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Becoming familiar with a new community can be difficult even if the city is just a few miles away. Now imagine if the new community is more than 6,000 miles from home.

In 2008, Ball State students and faculty worked with citizens of Greensburg, a city of about 10,500 people in southeastern Indiana, to help the community welcome some new residents from Japan. With the opening of a new Honda automobile plant in the area, community leaders wanted to ensure that the Japanese employees and their families could easily integrate into the community. In turn, they wanted to help current Greensburg residents learn about Japanese customs and traditions.

“The idea was to make some useful materials for Greensburg residents to learn about the Japanese culture and to learn the language, and also for the newcomers—Japanese workers—to learn something about Indiana,” says Sadatoshi Tomizawa, professor of Japanese.

Tomizawa along with Maria Williams-Hawkins, associate professor of telecommunications, and students from the Departments of Modern Languages and Classics and Telecommunications traveled to Greensburg to meet with the community leaders. Based on their input, the students produced a booklet with Japanese-English language skits and information about the cultural and communication differences between Japanese and American people, and they filmed and edited the skits into a DVD. They also worked with the local elementary schools to raise awareness about Japanese customs and culture and hosted festivals to celebrate Japanese foods, dancing, and martial arts.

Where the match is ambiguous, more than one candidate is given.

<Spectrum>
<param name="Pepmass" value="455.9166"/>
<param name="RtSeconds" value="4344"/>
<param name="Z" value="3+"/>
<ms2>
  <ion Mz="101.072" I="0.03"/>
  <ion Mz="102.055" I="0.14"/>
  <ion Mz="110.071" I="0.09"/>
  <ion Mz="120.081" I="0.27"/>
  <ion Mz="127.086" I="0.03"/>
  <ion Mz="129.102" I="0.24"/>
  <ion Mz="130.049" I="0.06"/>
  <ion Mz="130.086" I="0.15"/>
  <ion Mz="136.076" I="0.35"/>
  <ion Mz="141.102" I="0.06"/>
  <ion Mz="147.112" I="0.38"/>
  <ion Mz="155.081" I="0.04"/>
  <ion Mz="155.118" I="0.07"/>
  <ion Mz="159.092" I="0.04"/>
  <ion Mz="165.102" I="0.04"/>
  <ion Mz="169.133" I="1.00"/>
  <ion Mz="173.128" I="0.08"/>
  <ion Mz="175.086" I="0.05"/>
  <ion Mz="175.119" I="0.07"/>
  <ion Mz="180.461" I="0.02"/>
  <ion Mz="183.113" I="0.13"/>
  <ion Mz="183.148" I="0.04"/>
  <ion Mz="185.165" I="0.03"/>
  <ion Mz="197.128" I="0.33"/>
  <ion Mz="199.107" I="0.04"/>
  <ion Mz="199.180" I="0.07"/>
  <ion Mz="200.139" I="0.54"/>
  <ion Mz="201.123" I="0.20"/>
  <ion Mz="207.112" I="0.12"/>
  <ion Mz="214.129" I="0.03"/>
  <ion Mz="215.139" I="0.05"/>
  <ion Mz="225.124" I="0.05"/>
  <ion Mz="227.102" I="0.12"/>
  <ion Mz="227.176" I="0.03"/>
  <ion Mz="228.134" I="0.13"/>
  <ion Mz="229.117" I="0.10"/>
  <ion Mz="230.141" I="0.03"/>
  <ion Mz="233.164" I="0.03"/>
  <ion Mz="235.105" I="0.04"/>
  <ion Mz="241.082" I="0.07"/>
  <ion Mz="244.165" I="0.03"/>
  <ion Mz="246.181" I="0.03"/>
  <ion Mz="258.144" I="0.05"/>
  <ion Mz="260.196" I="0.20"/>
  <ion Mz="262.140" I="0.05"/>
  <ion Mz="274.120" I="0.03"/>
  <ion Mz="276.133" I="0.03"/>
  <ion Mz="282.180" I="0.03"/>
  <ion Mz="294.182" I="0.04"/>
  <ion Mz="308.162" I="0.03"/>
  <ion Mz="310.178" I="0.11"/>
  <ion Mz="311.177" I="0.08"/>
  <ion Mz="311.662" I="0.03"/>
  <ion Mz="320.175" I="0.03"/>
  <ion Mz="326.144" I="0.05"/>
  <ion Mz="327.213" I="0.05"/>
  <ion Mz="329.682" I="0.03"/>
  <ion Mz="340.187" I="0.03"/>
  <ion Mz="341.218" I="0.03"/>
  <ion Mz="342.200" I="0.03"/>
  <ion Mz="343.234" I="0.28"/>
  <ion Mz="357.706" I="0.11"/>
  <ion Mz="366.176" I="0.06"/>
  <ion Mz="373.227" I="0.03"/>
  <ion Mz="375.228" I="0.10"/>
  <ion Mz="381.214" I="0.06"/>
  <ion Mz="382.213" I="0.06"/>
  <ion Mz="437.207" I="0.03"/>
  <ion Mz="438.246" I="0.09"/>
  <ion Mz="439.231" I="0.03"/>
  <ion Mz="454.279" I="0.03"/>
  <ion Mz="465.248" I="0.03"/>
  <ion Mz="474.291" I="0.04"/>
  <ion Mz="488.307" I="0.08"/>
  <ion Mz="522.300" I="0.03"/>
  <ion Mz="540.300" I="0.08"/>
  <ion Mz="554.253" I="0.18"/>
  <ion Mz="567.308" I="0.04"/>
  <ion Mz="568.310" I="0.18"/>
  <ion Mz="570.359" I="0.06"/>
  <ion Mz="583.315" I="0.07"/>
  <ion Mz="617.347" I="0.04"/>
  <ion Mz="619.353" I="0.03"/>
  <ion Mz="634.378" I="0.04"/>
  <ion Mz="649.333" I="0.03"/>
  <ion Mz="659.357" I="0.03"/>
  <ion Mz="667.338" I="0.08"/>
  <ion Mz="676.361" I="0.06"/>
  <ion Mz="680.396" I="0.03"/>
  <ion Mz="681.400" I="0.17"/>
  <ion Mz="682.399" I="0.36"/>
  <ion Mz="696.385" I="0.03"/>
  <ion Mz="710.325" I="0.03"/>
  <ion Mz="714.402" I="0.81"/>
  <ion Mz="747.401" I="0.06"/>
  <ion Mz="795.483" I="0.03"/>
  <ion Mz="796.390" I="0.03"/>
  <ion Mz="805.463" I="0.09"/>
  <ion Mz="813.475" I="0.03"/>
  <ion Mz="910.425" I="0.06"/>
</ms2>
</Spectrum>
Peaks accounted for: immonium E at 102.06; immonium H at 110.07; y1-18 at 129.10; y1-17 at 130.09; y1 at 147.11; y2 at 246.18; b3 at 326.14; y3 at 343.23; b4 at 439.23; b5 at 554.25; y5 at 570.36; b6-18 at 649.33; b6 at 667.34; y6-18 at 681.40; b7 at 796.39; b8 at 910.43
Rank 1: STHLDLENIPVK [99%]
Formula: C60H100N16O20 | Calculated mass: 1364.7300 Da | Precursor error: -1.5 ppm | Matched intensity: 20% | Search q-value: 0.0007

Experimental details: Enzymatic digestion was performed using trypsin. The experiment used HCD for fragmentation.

Thanks to the Ball State students, the new and current community members can better understand and communicate with one another, creating a bridge between the two cultures.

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College of Communications, Information, and Media

College of Science and Humanities

Department of Modern Languages and Classics

Department of Telecommunications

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